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Global public debt and budget deficits to hit record high in FY21: IMF


A senior IMF official warned on Friday that global public debt is expected to exceed 100% of GDP in 2020-2021, and that the average overall budget deficit is expected to reach 14% of GDP in 2020, stressing that public debt and deficits are never ‘grew so high and so fast.

The sharp contraction in production and the resulting drop in income, along with strong discretionary support, led to increased public debt and deficits, Vitor Gaspar, director of the Fund’s fiscal affairs department, told PTI. international monetary policy (IMF).

Global public debt is expected to hit a record high, exceeding 100 percent of GDP in 2020-2021, an increase of nearly 20 percentage points from a year ago, he said, adding that the Debt increase is greatest among advanced economies such as the United States, Japan and those in Europe.

At the same time, the average overall budget deficit is expected to reach 14% of GDP in 2020, 10 percentage points higher than last year. Never have public debt and deficits increased so high and so quickly, he said.

Along with these record levels of global public debt, however, are record levels of nominal interest rates, in both advanced and emerging market economies, Gasper noted.

And they should stay low in the absence of inflationary pressures. In many cases, this opens up considerable room for maneuver, at a time when budget support is needed. In many advanced economies, high debt levels have been accompanied by lower debt servicing costs, he said.

Nonetheless, caution is in order, said Gasper, observing that many advanced economies face long-term fiscal pressures, especially due to population aging, which can weigh on long-term debt sustainability.

Some emerging market economies could face costly debt refinancing if financial conditions tighten again, as they did in March, the IMF official warned.

And the most vulnerable low-income developing economies, many of which were already at high risk of debt distress before the crisis, will need sustained support from the international community to ensure they can respond to the pandemic. and contain rising poverty. and inequality, he said.

Providing debt relief under the G20 Debt Service Suspension Initiative is a good example of successful global coordination, he said.

Responding to a question, Gasper said that in China, the recovery is now well advanced, as national containment measures have been withdrawn and political support has strengthened.

In response to the initial outbreak, the authorities provided timely and targeted budget support to the health sector and the most affected businesses and households, which mitigated the impact of the outbreak on employment, contributing to avoid unnecessary bankruptcies and helped protect the vulnerable, he said.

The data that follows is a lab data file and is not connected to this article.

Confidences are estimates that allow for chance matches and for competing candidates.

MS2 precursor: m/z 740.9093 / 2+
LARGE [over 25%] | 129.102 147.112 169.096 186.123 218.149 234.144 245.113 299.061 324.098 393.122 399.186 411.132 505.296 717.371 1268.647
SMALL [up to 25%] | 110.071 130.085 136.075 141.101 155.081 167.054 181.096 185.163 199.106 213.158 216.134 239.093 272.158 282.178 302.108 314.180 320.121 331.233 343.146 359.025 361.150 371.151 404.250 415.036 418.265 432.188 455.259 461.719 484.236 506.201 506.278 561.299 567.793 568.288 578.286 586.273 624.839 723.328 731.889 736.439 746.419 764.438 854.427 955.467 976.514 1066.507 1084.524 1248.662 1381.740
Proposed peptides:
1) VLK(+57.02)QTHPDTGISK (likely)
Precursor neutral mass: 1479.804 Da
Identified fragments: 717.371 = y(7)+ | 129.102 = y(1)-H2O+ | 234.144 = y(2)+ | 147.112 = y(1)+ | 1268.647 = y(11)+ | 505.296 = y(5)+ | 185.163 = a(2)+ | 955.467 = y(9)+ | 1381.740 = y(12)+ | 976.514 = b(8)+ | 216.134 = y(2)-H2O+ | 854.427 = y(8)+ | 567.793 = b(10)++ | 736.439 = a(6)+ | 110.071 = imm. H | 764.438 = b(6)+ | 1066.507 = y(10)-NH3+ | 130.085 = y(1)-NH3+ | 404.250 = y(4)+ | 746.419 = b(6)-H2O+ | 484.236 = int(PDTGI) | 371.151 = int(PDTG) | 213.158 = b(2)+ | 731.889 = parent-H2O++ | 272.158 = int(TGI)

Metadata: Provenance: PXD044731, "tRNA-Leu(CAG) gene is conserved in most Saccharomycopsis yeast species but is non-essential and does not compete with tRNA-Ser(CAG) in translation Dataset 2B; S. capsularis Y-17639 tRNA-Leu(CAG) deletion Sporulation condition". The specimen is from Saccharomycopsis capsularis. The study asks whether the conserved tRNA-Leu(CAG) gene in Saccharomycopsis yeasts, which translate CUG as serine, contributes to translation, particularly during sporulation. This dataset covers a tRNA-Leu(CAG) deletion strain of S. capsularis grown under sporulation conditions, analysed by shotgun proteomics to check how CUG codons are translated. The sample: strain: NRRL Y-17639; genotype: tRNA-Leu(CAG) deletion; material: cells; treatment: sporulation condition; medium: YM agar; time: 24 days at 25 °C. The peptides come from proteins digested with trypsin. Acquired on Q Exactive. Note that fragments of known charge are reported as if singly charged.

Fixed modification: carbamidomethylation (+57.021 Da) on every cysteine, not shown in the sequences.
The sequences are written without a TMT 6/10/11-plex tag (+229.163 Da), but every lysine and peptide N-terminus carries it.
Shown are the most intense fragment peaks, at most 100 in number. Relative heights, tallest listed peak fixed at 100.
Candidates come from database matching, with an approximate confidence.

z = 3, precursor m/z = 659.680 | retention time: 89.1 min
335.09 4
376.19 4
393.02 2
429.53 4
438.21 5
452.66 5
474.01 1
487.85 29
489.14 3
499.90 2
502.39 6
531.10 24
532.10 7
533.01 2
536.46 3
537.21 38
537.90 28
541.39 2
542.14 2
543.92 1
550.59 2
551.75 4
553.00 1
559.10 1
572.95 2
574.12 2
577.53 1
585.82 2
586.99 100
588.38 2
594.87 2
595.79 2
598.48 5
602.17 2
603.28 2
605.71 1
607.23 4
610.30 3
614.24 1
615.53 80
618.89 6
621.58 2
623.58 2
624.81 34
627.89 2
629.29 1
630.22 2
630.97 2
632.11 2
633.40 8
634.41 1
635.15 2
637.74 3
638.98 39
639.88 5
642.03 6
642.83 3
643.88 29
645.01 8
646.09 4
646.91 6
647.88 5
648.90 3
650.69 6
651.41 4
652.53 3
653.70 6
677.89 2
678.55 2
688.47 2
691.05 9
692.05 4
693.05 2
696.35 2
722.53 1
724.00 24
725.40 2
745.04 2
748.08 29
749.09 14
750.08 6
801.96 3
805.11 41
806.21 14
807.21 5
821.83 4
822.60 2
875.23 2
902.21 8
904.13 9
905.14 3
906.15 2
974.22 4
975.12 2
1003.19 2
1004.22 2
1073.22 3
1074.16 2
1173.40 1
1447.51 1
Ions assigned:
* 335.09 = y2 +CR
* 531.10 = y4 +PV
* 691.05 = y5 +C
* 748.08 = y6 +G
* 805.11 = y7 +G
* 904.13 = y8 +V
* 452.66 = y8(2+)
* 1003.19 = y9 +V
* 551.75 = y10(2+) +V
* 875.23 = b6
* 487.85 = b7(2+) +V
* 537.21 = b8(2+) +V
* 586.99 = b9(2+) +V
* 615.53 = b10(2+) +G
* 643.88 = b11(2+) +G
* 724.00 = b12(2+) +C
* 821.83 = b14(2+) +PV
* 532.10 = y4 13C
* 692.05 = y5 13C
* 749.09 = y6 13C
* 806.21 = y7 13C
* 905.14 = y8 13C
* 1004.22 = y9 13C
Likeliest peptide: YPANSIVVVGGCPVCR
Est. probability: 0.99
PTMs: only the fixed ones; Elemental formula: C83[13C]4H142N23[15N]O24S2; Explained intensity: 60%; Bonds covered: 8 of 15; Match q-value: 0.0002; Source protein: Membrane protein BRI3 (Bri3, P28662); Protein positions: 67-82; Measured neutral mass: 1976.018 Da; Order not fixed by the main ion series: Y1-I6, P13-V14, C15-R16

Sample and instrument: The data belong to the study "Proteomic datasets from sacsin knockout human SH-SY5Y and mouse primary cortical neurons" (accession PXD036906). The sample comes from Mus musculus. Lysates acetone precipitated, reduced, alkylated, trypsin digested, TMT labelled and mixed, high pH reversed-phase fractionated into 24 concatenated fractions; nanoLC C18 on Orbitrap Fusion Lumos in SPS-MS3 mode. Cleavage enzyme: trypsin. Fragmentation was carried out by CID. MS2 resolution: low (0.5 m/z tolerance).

Overall budget support is expected to amount to around 5.8 percentage points of GDP.

Of course, if the recovery fails, China will have to do more, and it has the fiscal leeway to do so, he said.

Budget support would be more effective if it improves the public health system, strengthens the social safety net, focuses on public investment spending in areas to combat climate change, such as green technologies and transport clean.

As in many other countries, China’s public debt increased during the crisis and policymakers will need to adjust medium-term fiscal policy once the crisis is behind us, he said.

In the United States, Gasper said American policymakers have rightly taken bold steps to protect livelihoods and businesses and minimize the economic damage from the pandemic.

Over the next few months, the United States is expected to use its considerable fiscal space to accelerate economic recovery, improve health preparedness, support the most vulnerable, and facilitate a broader overhaul of the post-pandemic US economy.

It will be important to ensure that the political solutions put in place are simultaneously oriented towards the overhaul of the existing systems of social assistance, education and health care; and investing in green technologies to propel the United States towards a low-carbon future, he said.

With public debt already on an upward trajectory before the Covid-19 epidemic, once the economy is on a much stronger footing, fiscal adjustment will be needed to stabilize debt, the IMF official said.

According to Gasper, in the absence of a vaccine or effective therapy to overcome the health crisis, uncertainty remains on the road to recovery. As such, fiscal policy will need to remain accommodative and flexible to better protect people, support businesses and facilitate the transition to a more resilient digital and green economy.

An earlier than justified exit from targeted support – such as wage subsidies for workers on leave, cash transfers and loan guarantees – could derail the recovery and lead to greater fiscal costs in the future, a- he declared.

Once an effective solution to the health crisis is available in the world and countries emerge safely and sustainably from deep containment, policymakers will need to address the structural weaknesses exposed by the crisis.

International coordination is absolutely necessary to ensure that low-income and developing economies with great development needs and financing constraints have access to bilateral and multilateral finance, including on concessional terms; and poor nations benefit from continued debt relief, Gasper added.